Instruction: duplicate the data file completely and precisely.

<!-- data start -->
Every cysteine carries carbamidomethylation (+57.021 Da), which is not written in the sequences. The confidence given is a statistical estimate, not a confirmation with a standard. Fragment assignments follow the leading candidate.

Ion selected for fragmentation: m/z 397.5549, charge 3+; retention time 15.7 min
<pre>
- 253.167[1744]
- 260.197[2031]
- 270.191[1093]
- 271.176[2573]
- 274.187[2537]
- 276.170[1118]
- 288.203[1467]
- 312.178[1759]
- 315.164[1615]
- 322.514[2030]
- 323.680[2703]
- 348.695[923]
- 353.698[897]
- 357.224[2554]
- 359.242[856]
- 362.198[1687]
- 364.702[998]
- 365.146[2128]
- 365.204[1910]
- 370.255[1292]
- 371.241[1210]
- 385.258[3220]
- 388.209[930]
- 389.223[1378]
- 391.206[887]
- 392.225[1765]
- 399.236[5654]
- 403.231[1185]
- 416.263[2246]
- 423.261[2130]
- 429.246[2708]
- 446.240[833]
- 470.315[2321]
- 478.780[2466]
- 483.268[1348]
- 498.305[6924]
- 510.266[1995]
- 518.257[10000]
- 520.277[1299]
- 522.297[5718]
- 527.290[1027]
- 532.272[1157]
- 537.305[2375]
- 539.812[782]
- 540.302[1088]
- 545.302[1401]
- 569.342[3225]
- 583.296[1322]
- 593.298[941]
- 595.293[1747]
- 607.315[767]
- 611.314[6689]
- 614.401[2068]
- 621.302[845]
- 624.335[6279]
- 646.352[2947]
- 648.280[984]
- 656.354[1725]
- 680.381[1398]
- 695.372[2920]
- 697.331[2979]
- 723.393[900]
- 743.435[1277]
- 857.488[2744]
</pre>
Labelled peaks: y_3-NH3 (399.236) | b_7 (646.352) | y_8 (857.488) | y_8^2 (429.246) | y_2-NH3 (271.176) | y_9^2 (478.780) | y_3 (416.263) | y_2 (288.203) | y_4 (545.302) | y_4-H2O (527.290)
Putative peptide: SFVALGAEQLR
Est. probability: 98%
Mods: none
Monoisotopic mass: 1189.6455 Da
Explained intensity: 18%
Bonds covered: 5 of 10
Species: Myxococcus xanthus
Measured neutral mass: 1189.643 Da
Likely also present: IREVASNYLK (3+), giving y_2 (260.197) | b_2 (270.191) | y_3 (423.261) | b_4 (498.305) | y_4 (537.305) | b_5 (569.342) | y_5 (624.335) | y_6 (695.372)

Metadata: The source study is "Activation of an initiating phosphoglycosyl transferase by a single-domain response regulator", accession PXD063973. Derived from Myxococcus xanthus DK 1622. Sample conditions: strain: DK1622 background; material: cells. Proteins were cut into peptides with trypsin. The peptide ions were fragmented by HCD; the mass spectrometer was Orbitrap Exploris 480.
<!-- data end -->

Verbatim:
Every cysteine carries carbamidomethylation (+57.021 Da), which is not written in the sequences. The confidence given is a statistical estimate, not a confirmation with a standard. Fragment assignments follow the leading candidate.

Ion selected for fragmentation: m/z 397.5549, charge 3+; retention time 15.7 min
<pre>
- 253.167[1744]
- 260.197[2031]
- 270.191[1093]
- 271.176[2573]
- 274.187[2537]
- 276.170[1118]
- 288.203[1467]
- 312.178[1759]
- 315.164[1615]
- 322.514[2030]
- 323.680[2703]
- 348.695[923]
- 353.698[897]
- 357.224[2554]
- 359.242[856]
- 362.198[1687]
- 364.702[998]
- 365.146[2128]
- 365.204[1910]
- 370.255[1292]
- 371.241[1210]
- 385.258[3220]
- 388.209[930]
- 389.223[1378]
- 391.206[887]
- 392.225[1765]
- 399.236[5654]
- 403.231[1185]
- 416.263[2246]
- 423.261[2130]
- 429.246[2708]
- 446.240[833]
- 470.315[2321]
- 478.780[2466]
- 483.268[1348]
- 498.305[6924]
- 510.266[1995]
- 518.257[10000]
- 520.277[1299]
- 522.297[5718]
- 527.290[1027]
- 532.272[1157]
- 537.305[2375]
- 539.812[782]
- 540.302[1088]
- 545.302[1401]
- 569.342[3225]
- 583.296[1322]
- 593.298[941]
- 595.293[1747]
- 607.315[767]
- 611.314[6689]
- 614.401[2068]
- 621.302[845]
- 624.335[6279]
- 646.352[2947]
- 648.280[984]
- 656.354[1725]
- 680.381[1398]
- 695.372[2920]
- 697.331[2979]
- 723.393[900]
- 743.435[1277]
- 857.488[2744]
</pre>
Labelled peaks: y_3-NH3 (399.236) | b_7 (646.352) | y_8 (857.488) | y_8^2 (429.246) | y_2-NH3 (271.176) | y_9^2 (478.780) | y_3 (416.263) | y_2 (288.203) | y_4 (545.302) | y_4-H2O (527.290)
Putative peptide: SFVALGAEQLR
Est. probability: 98%
Mods: none
Monoisotopic mass: 1189.6455 Da
Explained intensity: 18%
Bonds covered: 5 of 10
Species: Myxococcus xanthus
Measured neutral mass: 1189.643 Da
Likely also present: IREVASNYLK (3+), giving y_2 (260.197) | b_2 (270.191) | y_3 (423.261) | b_4 (498.305) | y_4 (537.305) | b_5 (569.342) | y_5 (624.335) | y_6 (695.372)

Metadata: The source study is "Activation of an initiating phosphoglycosyl transferase by a single-domain response regulator", accession PXD063973. Derived from Myxococcus xanthus DK 1622. Sample conditions: strain: DK1622 background; material: cells. Proteins were cut into peptides with trypsin. The peptide ions were fragmented by HCD; the mass spectrometer was Orbitrap Exploris 480.